Tracing the paths of humpback whales

Posted to Visualization  |  Tags: , ,  |  Nathan Yau

For the past ten years, researchers have been tagging hump back whales in the Gulf of Maine with a temporary tracking device called a D-tag. Whereas old tech only recorded location at the surface, the D-tag records depth and orientation allowing researchers to record feeding and diving patterns, which turns out to be pretty unique for each whale.

Scientists hope to use the data to shift fishing and boating policies in the area. Kelly Slivka for the New York Times reports. Be sure to watch the video with the scientists pointing at their computer screens.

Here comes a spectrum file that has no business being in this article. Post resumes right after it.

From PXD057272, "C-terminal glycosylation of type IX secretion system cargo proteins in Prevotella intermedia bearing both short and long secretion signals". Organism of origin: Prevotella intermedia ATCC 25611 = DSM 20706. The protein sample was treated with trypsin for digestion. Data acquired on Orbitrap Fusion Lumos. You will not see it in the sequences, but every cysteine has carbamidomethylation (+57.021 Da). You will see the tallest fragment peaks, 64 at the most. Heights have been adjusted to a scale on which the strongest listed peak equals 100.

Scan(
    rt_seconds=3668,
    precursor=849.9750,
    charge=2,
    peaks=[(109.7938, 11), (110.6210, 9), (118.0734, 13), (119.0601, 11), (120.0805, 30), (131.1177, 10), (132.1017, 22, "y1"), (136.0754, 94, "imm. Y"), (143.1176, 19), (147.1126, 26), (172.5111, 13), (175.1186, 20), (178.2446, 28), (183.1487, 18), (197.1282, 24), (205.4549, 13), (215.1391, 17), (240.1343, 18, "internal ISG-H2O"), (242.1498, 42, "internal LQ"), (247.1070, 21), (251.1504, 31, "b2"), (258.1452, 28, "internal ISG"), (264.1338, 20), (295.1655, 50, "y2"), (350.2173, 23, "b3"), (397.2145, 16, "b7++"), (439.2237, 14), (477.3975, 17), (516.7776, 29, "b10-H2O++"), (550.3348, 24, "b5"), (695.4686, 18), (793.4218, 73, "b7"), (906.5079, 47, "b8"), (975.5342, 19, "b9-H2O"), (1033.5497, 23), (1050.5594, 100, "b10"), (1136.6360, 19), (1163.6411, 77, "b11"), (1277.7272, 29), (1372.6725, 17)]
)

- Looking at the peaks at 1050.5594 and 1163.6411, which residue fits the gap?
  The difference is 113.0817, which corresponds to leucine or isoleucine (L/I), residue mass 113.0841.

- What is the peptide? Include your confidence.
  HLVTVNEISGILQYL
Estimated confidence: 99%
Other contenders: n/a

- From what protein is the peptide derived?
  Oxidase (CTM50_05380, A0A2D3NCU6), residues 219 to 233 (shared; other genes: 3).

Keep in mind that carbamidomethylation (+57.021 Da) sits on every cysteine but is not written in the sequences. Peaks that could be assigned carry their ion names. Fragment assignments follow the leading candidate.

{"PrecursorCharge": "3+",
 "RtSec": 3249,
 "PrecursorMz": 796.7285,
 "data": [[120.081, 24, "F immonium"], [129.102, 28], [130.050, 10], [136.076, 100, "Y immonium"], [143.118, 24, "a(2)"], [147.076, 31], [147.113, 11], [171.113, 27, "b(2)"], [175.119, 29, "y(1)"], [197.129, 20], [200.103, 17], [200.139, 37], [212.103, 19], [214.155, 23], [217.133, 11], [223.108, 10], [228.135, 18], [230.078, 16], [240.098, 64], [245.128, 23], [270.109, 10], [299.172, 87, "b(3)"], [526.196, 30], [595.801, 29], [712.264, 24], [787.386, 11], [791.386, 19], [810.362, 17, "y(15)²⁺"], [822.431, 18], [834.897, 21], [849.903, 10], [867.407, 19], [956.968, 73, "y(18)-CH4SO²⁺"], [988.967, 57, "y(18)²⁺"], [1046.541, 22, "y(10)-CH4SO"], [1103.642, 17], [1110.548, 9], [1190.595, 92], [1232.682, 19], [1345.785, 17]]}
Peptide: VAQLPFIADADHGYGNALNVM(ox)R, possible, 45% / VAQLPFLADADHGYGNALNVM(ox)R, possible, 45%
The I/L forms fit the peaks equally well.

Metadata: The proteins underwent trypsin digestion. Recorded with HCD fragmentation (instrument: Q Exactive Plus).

2 Comments

Favorites

Where People Run in Major Cities

There are many exercise apps that allow you to keep track of your running, riding, and other activities. Record speed, …

The Changing American Diet

See what we ate on an average day, for the past several decades.

Interactive: When Do Americans Leave For Work?

We don’t all start our work days at the same time, despite what morning rush hour might have you think.

Most popular porn searches, by state

We’ve seen that we can learn from what people search for, through the eyes of Google suggestions: state stereotypes, national …